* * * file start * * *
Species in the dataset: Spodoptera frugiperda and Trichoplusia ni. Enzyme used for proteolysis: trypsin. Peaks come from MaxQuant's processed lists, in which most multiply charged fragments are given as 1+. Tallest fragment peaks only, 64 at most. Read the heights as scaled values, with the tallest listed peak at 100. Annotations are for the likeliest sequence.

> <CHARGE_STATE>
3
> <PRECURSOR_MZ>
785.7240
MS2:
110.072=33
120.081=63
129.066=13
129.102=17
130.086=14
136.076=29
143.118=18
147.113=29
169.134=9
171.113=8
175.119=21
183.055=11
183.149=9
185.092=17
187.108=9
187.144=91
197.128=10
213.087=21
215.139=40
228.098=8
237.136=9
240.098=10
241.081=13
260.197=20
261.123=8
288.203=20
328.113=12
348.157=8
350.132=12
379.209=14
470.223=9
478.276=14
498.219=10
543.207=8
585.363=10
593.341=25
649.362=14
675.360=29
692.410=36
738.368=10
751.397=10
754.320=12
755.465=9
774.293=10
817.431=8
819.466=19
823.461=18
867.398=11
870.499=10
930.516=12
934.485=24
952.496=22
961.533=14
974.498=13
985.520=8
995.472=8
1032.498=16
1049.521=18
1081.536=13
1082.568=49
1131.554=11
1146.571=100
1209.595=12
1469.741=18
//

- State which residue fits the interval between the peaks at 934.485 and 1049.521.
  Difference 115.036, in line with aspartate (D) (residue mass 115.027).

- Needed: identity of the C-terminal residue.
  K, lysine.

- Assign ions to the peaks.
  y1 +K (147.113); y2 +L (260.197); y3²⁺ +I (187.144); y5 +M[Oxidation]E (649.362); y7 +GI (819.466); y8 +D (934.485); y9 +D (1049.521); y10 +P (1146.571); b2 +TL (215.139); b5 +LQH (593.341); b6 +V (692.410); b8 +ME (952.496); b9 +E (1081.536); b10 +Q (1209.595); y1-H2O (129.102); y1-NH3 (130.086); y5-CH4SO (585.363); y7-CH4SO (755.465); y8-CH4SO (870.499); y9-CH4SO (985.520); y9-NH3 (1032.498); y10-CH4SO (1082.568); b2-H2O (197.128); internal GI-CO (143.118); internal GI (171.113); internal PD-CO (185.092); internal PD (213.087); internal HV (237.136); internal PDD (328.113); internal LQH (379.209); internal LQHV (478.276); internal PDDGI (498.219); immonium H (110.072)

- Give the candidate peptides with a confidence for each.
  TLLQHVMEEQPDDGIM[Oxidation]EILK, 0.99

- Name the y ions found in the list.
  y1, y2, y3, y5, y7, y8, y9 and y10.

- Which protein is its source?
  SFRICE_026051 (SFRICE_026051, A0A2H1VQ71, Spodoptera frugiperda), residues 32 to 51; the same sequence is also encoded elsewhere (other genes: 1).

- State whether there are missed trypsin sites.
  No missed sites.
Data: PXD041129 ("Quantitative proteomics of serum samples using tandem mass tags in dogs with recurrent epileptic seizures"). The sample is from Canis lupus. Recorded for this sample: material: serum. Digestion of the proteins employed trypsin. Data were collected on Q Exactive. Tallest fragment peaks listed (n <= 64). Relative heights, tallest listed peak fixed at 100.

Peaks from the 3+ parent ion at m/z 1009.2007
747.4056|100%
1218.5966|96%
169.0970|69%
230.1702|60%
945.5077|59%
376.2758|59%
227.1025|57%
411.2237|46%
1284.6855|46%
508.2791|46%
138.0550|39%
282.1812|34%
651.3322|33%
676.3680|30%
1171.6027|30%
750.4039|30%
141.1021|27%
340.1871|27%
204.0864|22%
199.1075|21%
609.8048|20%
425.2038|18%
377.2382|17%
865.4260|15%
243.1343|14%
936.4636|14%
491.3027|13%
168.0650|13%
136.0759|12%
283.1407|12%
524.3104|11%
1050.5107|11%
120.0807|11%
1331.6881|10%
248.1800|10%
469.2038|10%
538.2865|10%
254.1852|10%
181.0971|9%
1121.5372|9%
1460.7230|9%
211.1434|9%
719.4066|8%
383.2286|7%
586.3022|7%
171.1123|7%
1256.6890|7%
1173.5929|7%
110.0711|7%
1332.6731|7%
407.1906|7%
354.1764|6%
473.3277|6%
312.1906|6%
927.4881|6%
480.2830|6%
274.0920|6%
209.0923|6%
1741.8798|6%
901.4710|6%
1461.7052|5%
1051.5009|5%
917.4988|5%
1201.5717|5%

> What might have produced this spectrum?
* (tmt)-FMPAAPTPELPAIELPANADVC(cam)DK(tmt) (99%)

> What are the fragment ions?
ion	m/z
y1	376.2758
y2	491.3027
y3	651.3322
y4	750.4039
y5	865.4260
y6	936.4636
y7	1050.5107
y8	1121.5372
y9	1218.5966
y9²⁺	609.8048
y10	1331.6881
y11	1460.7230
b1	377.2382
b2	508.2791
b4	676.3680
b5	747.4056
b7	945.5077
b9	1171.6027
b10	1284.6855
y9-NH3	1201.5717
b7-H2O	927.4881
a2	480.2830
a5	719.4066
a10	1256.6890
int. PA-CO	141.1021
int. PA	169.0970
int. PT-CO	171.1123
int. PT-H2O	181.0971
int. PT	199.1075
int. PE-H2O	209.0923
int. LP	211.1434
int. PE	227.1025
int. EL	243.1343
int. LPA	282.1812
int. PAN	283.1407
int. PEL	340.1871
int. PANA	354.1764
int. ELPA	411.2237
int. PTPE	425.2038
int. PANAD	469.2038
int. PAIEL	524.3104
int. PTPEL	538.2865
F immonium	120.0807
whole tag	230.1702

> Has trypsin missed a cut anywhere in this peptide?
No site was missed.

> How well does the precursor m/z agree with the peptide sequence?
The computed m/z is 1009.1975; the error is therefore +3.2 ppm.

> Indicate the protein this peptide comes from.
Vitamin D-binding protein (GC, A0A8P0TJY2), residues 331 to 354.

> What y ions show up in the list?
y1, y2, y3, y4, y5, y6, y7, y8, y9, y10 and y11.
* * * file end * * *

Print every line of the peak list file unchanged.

Species in the dataset: Spodoptera frugiperda and Trichoplusia ni. Enzyme used for proteolysis: trypsin. Peaks come from MaxQuant's processed lists, in which most multiply charged fragments are given as 1+. Tallest fragment peaks only, 64 at most. Read the heights as scaled values, with the tallest listed peak at 100. Annotations are for the likeliest sequence.

> <CHARGE_STATE>
3
> <PRECURSOR_MZ>
785.7240
MS2:
110.072=33
120.081=63
129.066=13
129.102=17
130.086=14
136.076=29
143.118=18
147.113=29
169.134=9
171.113=8
175.119=21
183.055=11
183.149=9
185.092=17
187.108=9
187.144=91
197.128=10
213.087=21
215.139=40
228.098=8
237.136=9
240.098=10
241.081=13
260.197=20
261.123=8
288.203=20
328.113=12
348.157=8
350.132=12
379.209=14
470.223=9
478.276=14
498.219=10
543.207=8
585.363=10
593.341=25
649.362=14
675.360=29
692.410=36
738.368=10
751.397=10
754.320=12
755.465=9
774.293=10
817.431=8
819.466=19
823.461=18
867.398=11
870.499=10
930.516=12
934.485=24
952.496=22
961.533=14
974.498=13
985.520=8
995.472=8
1032.498=16
1049.521=18
1081.536=13
1082.568=49
1131.554=11
1146.571=100
1209.595=12
1469.741=18
//

- State which residue fits the interval between the peaks at 934.485 and 1049.521.
  Difference 115.036, in line with aspartate (D) (residue mass 115.027).

- Needed: identity of the C-terminal residue.
  K, lysine.

- Assign ions to the peaks.
  y1 +K (147.113); y2 +L (260.197); y3²⁺ +I (187.144); y5 +M[Oxidation]E (649.362); y7 +GI (819.466); y8 +D (934.485); y9 +D (1049.521); y10 +P (1146.571); b2 +TL (215.139); b5 +LQH (593.341); b6 +V (692.410); b8 +ME (952.496); b9 +E (1081.536); b10 +Q (1209.595); y1-H2O (129.102); y1-NH3 (130.086); y5-CH4SO (585.363); y7-CH4SO (755.465); y8-CH4SO (870.499); y9-CH4SO (985.520); y9-NH3 (1032.498); y10-CH4SO (1082.568); b2-H2O (197.128); internal GI-CO (143.118); internal GI (171.113); internal PD-CO (185.092); internal PD (213.087); internal HV (237.136); internal PDD (328.113); internal LQH (379.209); internal LQHV (478.276); internal PDDGI (498.219); immonium H (110.072)

- Give the candidate peptides with a confidence for each.
  TLLQHVMEEQPDDGIM[Oxidation]EILK, 0.99

- Name the y ions found in the list.
  y1, y2, y3, y5, y7, y8, y9 and y10.

- Which protein is its source?
  SFRICE_026051 (SFRICE_026051, A0A2H1VQ71, Spodoptera frugiperda), residues 32 to 51; the same sequence is also encoded elsewhere (other genes: 1).

- State whether there are missed trypsin sites.
  No missed sites.
Data: PXD041129 ("Quantitative proteomics of serum samples using tandem mass tags in dogs with recurrent epileptic seizures"). The sample is from Canis lupus. Recorded for this sample: material: serum. Digestion of the proteins employed trypsin. Data were collected on Q Exactive. Tallest fragment peaks listed (n <= 64). Relative heights, tallest listed peak fixed at 100.

Peaks from the 3+ parent ion at m/z 1009.2007
747.4056|100%
1218.5966|96%
169.0970|69%
230.1702|60%
945.5077|59%
376.2758|59%
227.1025|57%
411.2237|46%
1284.6855|46%
508.2791|46%
138.0550|39%
282.1812|34%
651.3322|33%
676.3680|30%
1171.6027|30%
750.4039|30%
141.1021|27%
340.1871|27%
204.0864|22%
199.1075|21%
609.8048|20%
425.2038|18%
377.2382|17%
865.4260|15%
243.1343|14%
936.4636|14%
491.3027|13%
168.0650|13%
136.0759|12%
283.1407|12%
524.3104|11%
1050.5107|11%
120.0807|11%
1331.6881|10%
248.1800|10%
469.2038|10%
538.2865|10%
254.1852|10%
181.0971|9%
1121.5372|9%
1460.7230|9%
211.1434|9%
719.4066|8%
383.2286|7%
586.3022|7%
171.1123|7%
1256.6890|7%
1173.5929|7%
110.0711|7%
1332.6731|7%
407.1906|7%
354.1764|6%
473.3277|6%
312.1906|6%
927.4881|6%
480.2830|6%
274.0920|6%
209.0923|6%
1741.8798|6%
901.4710|6%
1461.7052|5%
1051.5009|5%
917.4988|5%
1201.5717|5%

> What might have produced this spectrum?
* (tmt)-FMPAAPTPELPAIELPANADVC(cam)DK(tmt) (99%)

> What are the fragment ions?
ion	m/z
y1	376.2758
y2	491.3027
y3	651.3322
y4	750.4039
y5	865.4260
y6	936.4636
y7	1050.5107
y8	1121.5372
y9	1218.5966
y9²⁺	609.8048
y10	1331.6881
y11	1460.7230
b1	377.2382
b2	508.2791
b4	676.3680
b5	747.4056
b7	945.5077
b9	1171.6027
b10	1284.6855
y9-NH3	1201.5717
b7-H2O	927.4881
a2	480.2830
a5	719.4066
a10	1256.6890
int. PA-CO	141.1021
int. PA	169.0970
int. PT-CO	171.1123
int. PT-H2O	181.0971
int. PT	199.1075
int. PE-H2O	209.0923
int. LP	211.1434
int. PE	227.1025
int. EL	243.1343
int. LPA	282.1812
int. PAN	283.1407
int. PEL	340.1871
int. PANA	354.1764
int. ELPA	411.2237
int. PTPE	425.2038
int. PANAD	469.2038
int. PAIEL	524.3104
int. PTPEL	538.2865
F immonium	120.0807
whole tag	230.1702

> Has trypsin missed a cut anywhere in this peptide?
No site was missed.

> How well does the precursor m/z agree with the peptide sequence?
The computed m/z is 1009.1975; the error is therefore +3.2 ppm.

> Indicate the protein this peptide comes from.
Vitamin D-binding protein (GC, A0A8P0TJY2), residues 331 to 354.

> What y ions show up in the list?
y1, y2, y3, y4, y5, y6, y7, y8, y9, y10 and y11.